Jan. 14 (Bloomberg) -- Chicago won a six-month delay of a federal court ruling that invalidated the city’s ban on gun sales, giving it time to draft a new law.
U.S. District Judge Edmond Chang in Chicago granted the city’s request for an extension at a court hearing today.
In a Jan. 6 ruling, Chang struck down the ordinance, which was adopted in 2010 after the U.S. Supreme Court invalidated a more broad-based city law banning possession of firearms. He said the new law was also unconstitutional because while it allowed Chicagoans to have guns, it didn’t allow their purchase.
“Our goal is to create the strictest regulations that protect our residents and also comply with the court order without undermining the progress we have made in reducing violent crime throughout our city,” Mayor Rahm Emanuel said in a statement after the court granted the delay.
Chang’s decision to strike down the sale ban, which covered all transactions short of an inheritance from one family member to another, came as Chicago Police Department statistics showed the violent crime rate slowing in the third-biggest U.S. city.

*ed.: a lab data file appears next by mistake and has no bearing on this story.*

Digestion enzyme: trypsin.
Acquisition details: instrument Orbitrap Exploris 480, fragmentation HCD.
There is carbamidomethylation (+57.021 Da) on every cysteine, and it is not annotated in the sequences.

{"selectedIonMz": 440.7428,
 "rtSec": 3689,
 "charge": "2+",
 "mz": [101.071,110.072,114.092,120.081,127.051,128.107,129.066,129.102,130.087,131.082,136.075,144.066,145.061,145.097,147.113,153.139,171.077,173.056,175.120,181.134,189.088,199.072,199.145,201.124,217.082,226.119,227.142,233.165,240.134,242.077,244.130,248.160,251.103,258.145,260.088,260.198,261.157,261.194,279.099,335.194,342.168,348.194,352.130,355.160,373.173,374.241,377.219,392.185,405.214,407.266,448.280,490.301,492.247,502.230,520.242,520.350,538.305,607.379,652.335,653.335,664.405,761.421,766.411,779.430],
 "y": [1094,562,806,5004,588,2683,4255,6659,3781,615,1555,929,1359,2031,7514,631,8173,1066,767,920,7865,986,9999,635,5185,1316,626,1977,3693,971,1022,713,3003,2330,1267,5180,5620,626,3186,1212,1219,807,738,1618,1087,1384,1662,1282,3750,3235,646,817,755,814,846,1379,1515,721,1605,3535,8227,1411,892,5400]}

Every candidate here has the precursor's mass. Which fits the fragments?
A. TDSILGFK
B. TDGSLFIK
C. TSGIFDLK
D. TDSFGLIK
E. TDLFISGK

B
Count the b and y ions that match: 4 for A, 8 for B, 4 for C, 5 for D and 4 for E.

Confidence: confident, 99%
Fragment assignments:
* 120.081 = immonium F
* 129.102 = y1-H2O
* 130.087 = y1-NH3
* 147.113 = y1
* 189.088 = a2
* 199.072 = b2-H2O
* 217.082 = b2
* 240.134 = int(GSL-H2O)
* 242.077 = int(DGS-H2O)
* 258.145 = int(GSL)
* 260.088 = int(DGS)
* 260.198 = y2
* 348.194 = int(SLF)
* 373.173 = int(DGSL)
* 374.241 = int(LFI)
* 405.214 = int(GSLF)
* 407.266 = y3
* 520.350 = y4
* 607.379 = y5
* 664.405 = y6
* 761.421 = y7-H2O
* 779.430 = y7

The murder rate fell 18 percent last year, with 415 homicides, compared with 503 in 2012. Shooting incidents dropped 24 percent to 1,864 from 2,448.
Still, 2,328 people were victims of gun violence in Chicago last year. More than 3,000 were shot in 2012, according to police department statistics. The city has a population of about 2.7 million.
The gun-sale law was challenged by three Chicago residents and the Illinois Association of Firearms Retailers. Plaintiffs’ lawyer Peter A. Patterson, of Cooper & Kirk PLLC in Washington, didn’t immediately reply to an e-mailed request for comment on the delay.
The case is Benson v. City of Chicago, 10-cv-04184, U.S. District Court, Northern District of Illinois (Chicago).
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